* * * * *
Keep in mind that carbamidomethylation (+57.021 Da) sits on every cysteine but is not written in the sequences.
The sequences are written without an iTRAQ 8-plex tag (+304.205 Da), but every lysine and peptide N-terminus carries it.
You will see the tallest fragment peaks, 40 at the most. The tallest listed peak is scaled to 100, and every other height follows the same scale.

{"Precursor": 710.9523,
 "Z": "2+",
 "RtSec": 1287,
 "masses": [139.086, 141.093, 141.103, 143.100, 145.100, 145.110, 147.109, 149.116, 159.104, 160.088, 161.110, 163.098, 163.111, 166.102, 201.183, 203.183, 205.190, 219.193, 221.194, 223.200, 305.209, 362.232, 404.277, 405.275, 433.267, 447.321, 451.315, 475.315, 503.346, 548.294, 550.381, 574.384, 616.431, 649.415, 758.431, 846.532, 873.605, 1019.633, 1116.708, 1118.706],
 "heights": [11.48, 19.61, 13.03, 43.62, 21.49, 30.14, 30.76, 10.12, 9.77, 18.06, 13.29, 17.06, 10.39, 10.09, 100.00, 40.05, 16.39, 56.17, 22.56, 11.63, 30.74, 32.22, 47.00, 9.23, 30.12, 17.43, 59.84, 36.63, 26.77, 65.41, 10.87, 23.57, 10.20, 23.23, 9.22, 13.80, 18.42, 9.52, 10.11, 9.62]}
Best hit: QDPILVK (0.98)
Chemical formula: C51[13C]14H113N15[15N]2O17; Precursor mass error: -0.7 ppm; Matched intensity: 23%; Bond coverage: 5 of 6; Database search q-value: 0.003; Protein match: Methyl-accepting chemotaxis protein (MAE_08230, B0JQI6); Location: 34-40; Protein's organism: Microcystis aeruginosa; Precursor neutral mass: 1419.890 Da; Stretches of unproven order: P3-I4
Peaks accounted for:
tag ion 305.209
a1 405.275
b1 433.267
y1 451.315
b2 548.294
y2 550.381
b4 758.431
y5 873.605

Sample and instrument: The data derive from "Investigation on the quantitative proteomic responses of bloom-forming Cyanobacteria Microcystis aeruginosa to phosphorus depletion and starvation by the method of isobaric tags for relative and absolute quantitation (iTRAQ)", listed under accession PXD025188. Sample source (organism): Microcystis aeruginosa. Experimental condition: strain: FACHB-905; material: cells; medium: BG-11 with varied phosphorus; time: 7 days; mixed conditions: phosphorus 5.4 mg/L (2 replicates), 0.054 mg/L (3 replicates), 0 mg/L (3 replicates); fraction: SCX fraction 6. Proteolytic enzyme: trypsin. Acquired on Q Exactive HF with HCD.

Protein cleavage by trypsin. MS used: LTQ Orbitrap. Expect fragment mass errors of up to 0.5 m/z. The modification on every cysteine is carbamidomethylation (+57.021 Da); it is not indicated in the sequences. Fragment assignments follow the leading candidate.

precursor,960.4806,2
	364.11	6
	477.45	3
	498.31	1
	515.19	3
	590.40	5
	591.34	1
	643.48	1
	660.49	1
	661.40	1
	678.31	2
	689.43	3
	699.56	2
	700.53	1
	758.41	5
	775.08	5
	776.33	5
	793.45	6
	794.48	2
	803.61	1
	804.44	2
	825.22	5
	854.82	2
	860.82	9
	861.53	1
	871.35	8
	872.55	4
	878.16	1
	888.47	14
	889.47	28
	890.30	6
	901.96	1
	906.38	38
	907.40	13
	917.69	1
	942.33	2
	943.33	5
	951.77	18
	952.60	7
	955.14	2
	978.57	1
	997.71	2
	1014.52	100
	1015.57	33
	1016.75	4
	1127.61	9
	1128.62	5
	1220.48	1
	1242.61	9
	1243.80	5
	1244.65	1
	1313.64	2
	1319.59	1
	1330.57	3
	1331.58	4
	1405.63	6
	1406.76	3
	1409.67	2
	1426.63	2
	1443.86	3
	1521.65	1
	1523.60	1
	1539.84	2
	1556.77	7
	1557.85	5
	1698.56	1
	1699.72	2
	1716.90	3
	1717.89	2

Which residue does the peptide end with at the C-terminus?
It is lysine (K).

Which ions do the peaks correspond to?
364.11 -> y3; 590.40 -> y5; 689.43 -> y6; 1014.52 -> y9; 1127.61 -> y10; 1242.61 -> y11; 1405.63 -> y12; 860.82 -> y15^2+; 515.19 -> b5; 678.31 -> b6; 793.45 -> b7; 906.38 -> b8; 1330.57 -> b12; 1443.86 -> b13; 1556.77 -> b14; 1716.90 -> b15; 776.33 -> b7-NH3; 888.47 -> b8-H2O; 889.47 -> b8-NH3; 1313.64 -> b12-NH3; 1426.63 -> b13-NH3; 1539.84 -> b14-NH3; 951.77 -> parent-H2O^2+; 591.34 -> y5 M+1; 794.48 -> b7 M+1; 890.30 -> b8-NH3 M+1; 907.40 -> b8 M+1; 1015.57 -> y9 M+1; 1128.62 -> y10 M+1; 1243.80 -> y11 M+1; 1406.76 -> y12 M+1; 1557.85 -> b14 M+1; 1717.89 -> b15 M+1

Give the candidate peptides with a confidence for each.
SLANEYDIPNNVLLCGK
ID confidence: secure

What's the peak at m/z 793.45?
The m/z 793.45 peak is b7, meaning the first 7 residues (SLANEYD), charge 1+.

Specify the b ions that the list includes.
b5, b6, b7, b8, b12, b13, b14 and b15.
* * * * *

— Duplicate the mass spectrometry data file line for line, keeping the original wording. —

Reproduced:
Keep in mind that carbamidomethylation (+57.021 Da) sits on every cysteine but is not written in the sequences.
The sequences are written without an iTRAQ 8-plex tag (+304.205 Da), but every lysine and peptide N-terminus carries it.
You will see the tallest fragment peaks, 40 at the most. The tallest listed peak is scaled to 100, and every other height follows the same scale.

{"Precursor": 710.9523,
 "Z": "2+",
 "RtSec": 1287,
 "masses": [139.086, 141.093, 141.103, 143.100, 145.100, 145.110, 147.109, 149.116, 159.104, 160.088, 161.110, 163.098, 163.111, 166.102, 201.183, 203.183, 205.190, 219.193, 221.194, 223.200, 305.209, 362.232, 404.277, 405.275, 433.267, 447.321, 451.315, 475.315, 503.346, 548.294, 550.381, 574.384, 616.431, 649.415, 758.431, 846.532, 873.605, 1019.633, 1116.708, 1118.706],
 "heights": [11.48, 19.61, 13.03, 43.62, 21.49, 30.14, 30.76, 10.12, 9.77, 18.06, 13.29, 17.06, 10.39, 10.09, 100.00, 40.05, 16.39, 56.17, 22.56, 11.63, 30.74, 32.22, 47.00, 9.23, 30.12, 17.43, 59.84, 36.63, 26.77, 65.41, 10.87, 23.57, 10.20, 23.23, 9.22, 13.80, 18.42, 9.52, 10.11, 9.62]}
Best hit: QDPILVK (0.98)
Chemical formula: C51[13C]14H113N15[15N]2O17; Precursor mass error: -0.7 ppm; Matched intensity: 23%; Bond coverage: 5 of 6; Database search q-value: 0.003; Protein match: Methyl-accepting chemotaxis protein (MAE_08230, B0JQI6); Location: 34-40; Protein's organism: Microcystis aeruginosa; Precursor neutral mass: 1419.890 Da; Stretches of unproven order: P3-I4
Peaks accounted for:
tag ion 305.209
a1 405.275
b1 433.267
y1 451.315
b2 548.294
y2 550.381
b4 758.431
y5 873.605

Sample and instrument: The data derive from "Investigation on the quantitative proteomic responses of bloom-forming Cyanobacteria Microcystis aeruginosa to phosphorus depletion and starvation by the method of isobaric tags for relative and absolute quantitation (iTRAQ)", listed under accession PXD025188. Sample source (organism): Microcystis aeruginosa. Experimental condition: strain: FACHB-905; material: cells; medium: BG-11 with varied phosphorus; time: 7 days; mixed conditions: phosphorus 5.4 mg/L (2 replicates), 0.054 mg/L (3 replicates), 0 mg/L (3 replicates); fraction: SCX fraction 6. Proteolytic enzyme: trypsin. Acquired on Q Exactive HF with HCD.

Protein cleavage by trypsin. MS used: LTQ Orbitrap. Expect fragment mass errors of up to 0.5 m/z. The modification on every cysteine is carbamidomethylation (+57.021 Da); it is not indicated in the sequences. Fragment assignments follow the leading candidate.

precursor,960.4806,2
	364.11	6
	477.45	3
	498.31	1
	515.19	3
	590.40	5
	591.34	1
	643.48	1
	660.49	1
	661.40	1
	678.31	2
	689.43	3
	699.56	2
	700.53	1
	758.41	5
	775.08	5
	776.33	5
	793.45	6
	794.48	2
	803.61	1
	804.44	2
	825.22	5
	854.82	2
	860.82	9
	861.53	1
	871.35	8
	872.55	4
	878.16	1
	888.47	14
	889.47	28
	890.30	6
	901.96	1
	906.38	38
	907.40	13
	917.69	1
	942.33	2
	943.33	5
	951.77	18
	952.60	7
	955.14	2
	978.57	1
	997.71	2
	1014.52	100
	1015.57	33
	1016.75	4
	1127.61	9
	1128.62	5
	1220.48	1
	1242.61	9
	1243.80	5
	1244.65	1
	1313.64	2
	1319.59	1
	1330.57	3
	1331.58	4
	1405.63	6
	1406.76	3
	1409.67	2
	1426.63	2
	1443.86	3
	1521.65	1
	1523.60	1
	1539.84	2
	1556.77	7
	1557.85	5
	1698.56	1
	1699.72	2
	1716.90	3
	1717.89	2

Which residue does the peptide end with at the C-terminus?
It is lysine (K).

Which ions do the peaks correspond to?
364.11 -> y3; 590.40 -> y5; 689.43 -> y6; 1014.52 -> y9; 1127.61 -> y10; 1242.61 -> y11; 1405.63 -> y12; 860.82 -> y15^2+; 515.19 -> b5; 678.31 -> b6; 793.45 -> b7; 906.38 -> b8; 1330.57 -> b12; 1443.86 -> b13; 1556.77 -> b14; 1716.90 -> b15; 776.33 -> b7-NH3; 888.47 -> b8-H2O; 889.47 -> b8-NH3; 1313.64 -> b12-NH3; 1426.63 -> b13-NH3; 1539.84 -> b14-NH3; 951.77 -> parent-H2O^2+; 591.34 -> y5 M+1; 794.48 -> b7 M+1; 890.30 -> b8-NH3 M+1; 907.40 -> b8 M+1; 1015.57 -> y9 M+1; 1128.62 -> y10 M+1; 1243.80 -> y11 M+1; 1406.76 -> y12 M+1; 1557.85 -> b14 M+1; 1717.89 -> b15 M+1

Give the candidate peptides with a confidence for each.
SLANEYDIPNNVLLCGK
ID confidence: secure

What's the peak at m/z 793.45?
The m/z 793.45 peak is b7, meaning the first 7 residues (SLANEYD), charge 1+.

Specify the b ions that the list includes.
b5, b6, b7, b8, b12, b13, b14 and b15.